Only one of the siblings, Rob Walton, sits on the board of the company. James Walton, his brother, served on the board until 2016, before being replaced by his son Steuart in 2016.

Alice Walton, the youngest sibling, has never taken an active role running the business and has instead become a patron of the arts.

When the company has a good quarter, the family makes millions of dollars in dividends. However, despite their fortune, the Waltons seem to live a pretty modest life, at least in public.

Here's what we do know about how the wealthy family spends its fortune: 

SEE ALSO: Walmart's Alice Walton is the richest woman in the world — here's how she spends her $43.7 billion fortune

Sam Walton, who died in 1992, opened the first Walmart store in Arkansas in 1962.

He was married to Helen Ronson. Together, they had four children: Rob, John, Jim, and Alice.

The Walton family own 50% of Walmart's total stock between them. 

This is Samuel Robson "Rob" Walton, the oldest Walton son. He served as chairman of Walmart until 2015.

See the rest of the story at Business Insider

One asylum-seeker was warned his son could be taken from him at the border — but he crossed anyway, because Honduras was too dangerous for them to stay


honduran asylum-seeker migrant son mcallen texas

  • A Honduran asylum-seeker said he was warned about the Trump administration's harsh border policies before he crossed with his young son last week — but he came anyway.
  • José told Business Insider he had no choice. Three of his brothers have already been killed in Honduras, and he said the police threatened him, too.
  • José's story raises questions about the effectiveness of the government's now-halted "zero tolerance" policy, which according to some officials was intended to deter illegal immigration.

MCALLEN, TEXAS — José had been warned about the "zero tolerance" policy that had separated thousands of families before he and his young son approached the US-Mexico border last week.

But he felt he didn't have a choice. He had to cross.

José, who asked to be identified only by his first name, said he and his son traveled by bus, truck, and boat for six days to reach Texas. They fled Honduras, a Central American country where rampant gang violence has prompted tens of thousands of citizens to seek asylum elsewhere.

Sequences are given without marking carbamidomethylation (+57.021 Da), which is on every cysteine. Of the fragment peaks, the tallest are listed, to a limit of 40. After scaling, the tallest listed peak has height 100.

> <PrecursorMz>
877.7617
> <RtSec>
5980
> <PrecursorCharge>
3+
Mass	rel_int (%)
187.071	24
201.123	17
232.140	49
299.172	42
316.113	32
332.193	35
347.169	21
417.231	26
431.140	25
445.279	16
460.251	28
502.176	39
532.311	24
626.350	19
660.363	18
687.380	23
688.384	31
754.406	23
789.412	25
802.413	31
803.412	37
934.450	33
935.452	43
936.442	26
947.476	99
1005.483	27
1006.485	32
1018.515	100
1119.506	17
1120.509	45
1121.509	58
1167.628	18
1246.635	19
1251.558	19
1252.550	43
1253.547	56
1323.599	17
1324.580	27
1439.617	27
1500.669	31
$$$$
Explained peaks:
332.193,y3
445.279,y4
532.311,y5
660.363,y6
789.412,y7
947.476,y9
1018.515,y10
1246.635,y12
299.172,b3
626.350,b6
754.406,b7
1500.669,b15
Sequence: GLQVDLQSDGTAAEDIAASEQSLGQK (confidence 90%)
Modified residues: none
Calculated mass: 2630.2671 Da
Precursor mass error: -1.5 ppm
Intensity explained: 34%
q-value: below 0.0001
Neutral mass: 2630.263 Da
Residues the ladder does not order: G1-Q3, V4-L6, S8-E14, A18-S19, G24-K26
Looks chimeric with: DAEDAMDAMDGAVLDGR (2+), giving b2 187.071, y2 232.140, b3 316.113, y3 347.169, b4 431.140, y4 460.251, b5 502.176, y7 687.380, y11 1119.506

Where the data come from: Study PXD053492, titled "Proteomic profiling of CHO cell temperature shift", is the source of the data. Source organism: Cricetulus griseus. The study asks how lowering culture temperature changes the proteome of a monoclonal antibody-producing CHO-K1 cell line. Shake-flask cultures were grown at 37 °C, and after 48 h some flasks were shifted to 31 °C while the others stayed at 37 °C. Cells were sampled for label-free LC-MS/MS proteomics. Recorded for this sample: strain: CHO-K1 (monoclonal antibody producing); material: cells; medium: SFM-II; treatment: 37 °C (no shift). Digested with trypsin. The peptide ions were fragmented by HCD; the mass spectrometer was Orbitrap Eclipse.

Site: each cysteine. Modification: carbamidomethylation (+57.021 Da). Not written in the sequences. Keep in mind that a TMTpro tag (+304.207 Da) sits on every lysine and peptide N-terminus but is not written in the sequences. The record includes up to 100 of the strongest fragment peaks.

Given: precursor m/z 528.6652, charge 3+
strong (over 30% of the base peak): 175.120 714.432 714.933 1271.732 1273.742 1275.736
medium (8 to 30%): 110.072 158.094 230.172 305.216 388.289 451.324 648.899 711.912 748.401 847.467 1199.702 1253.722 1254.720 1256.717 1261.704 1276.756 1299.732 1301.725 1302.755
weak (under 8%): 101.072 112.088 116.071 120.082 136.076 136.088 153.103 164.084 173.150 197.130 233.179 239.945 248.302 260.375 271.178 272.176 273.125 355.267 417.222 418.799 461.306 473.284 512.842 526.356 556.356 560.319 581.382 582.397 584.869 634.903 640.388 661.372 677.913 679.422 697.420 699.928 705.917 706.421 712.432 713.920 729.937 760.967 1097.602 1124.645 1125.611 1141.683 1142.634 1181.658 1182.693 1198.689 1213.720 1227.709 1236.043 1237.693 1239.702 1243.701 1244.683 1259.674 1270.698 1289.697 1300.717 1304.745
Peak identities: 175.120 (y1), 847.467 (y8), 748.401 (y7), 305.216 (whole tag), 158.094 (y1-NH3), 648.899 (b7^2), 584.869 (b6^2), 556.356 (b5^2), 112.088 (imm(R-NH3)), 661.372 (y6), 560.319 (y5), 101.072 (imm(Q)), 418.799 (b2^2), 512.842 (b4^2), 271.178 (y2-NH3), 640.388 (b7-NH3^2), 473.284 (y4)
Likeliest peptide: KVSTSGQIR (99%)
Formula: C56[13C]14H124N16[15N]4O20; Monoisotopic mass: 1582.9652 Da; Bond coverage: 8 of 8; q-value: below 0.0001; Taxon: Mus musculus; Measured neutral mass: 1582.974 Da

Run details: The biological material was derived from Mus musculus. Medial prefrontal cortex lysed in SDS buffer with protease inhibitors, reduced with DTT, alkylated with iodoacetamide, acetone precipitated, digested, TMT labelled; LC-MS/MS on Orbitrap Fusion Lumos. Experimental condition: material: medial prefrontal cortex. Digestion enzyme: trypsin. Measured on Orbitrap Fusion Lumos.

Three of José's brothers have already been killed, he said, and he feared he might be next.

"There's no security, period," José said. "It's all driven by bribes, there's no security, and bribes are the only thing they take seriously in that country."

He spoke with Business Insider through a translator on Sunday, just days after his crossing. He and his son had just arrived at the Catholic Charities respite center in McAllen, where he thanked God that President Donald Trump had halted the family separations last Wednesday — just in the nick of time.

jose asylum seeker migrant mcallen texas"By the time I arrived, Donald Trump had a change of heart and decided to allow children to continue to stay with their parents, so I was able to stay with my child," José said.

José's dilemma, and his choice to cross despite the possibility of being separated from his son, raises a key question about the Trump administration's harsh border-enforcement policies: How effective are they in deterring asylum-seekers from illegally crossing the US-Mexico border.

Though the Trump administration has often contradicted itself on the intent behind the "zero tolerance" policy, several top officials have openly said the family separations were meant to deter illegal immigration.

John Kelly, the White House chief of staff, said in May that the policy could be a "strong deterrent," and Attorney General Jeff Sessions gave a similar warning about the separations: "If you don't like that, then don't smuggle children over our border."

But it's still unclear whether the "zero tolerance" policy actually had Kelly and Sessions' desired effect on migrants. No immediate drop in illegal border-crossing was apparent in May — the only full month the policy was in place — according to Customs and Border Protection data.

The agency said it made 51,912 arrests at the US-Mexico border in May, up from 50,924 in April.

But a CBP estimate for June's arrest numbers project a slight drop. Just 37,000 arrests at the border are expected for the month, Politico reported on Tuesday, citing a Homeland Security official.

There's no doubt in José's mind that he made the correct choice in seeking safety in the US. He knew his journey and his upcoming asylum case would be tough, but he feels welcome and happy in his new country.

"My son has been taken care of; I've felt welcome. At the center I've been fed, I've been given vitamins and medicine. I'm just thankful to be here in America," he said.

Michelle Mark contributed reporting from New York.

SEE ALSO: 'I'm just thankful to be here in America': An asylum-seeker speaks out about narrowly escaping getting separated from his son

DON'T MISS: Texas landowners on the border say they see immigrants crossing their property almost every day, and they still feel safe

Join the conversation about this story »

NOW WATCH: This top economist has a radical plan to change the way Americans vote

The primatologist who helped popularize the term 'alpha male' says we're using it all wrong



  • Not all alpha males are bullies, in fact, research in chimpanzees suggests that most aren't.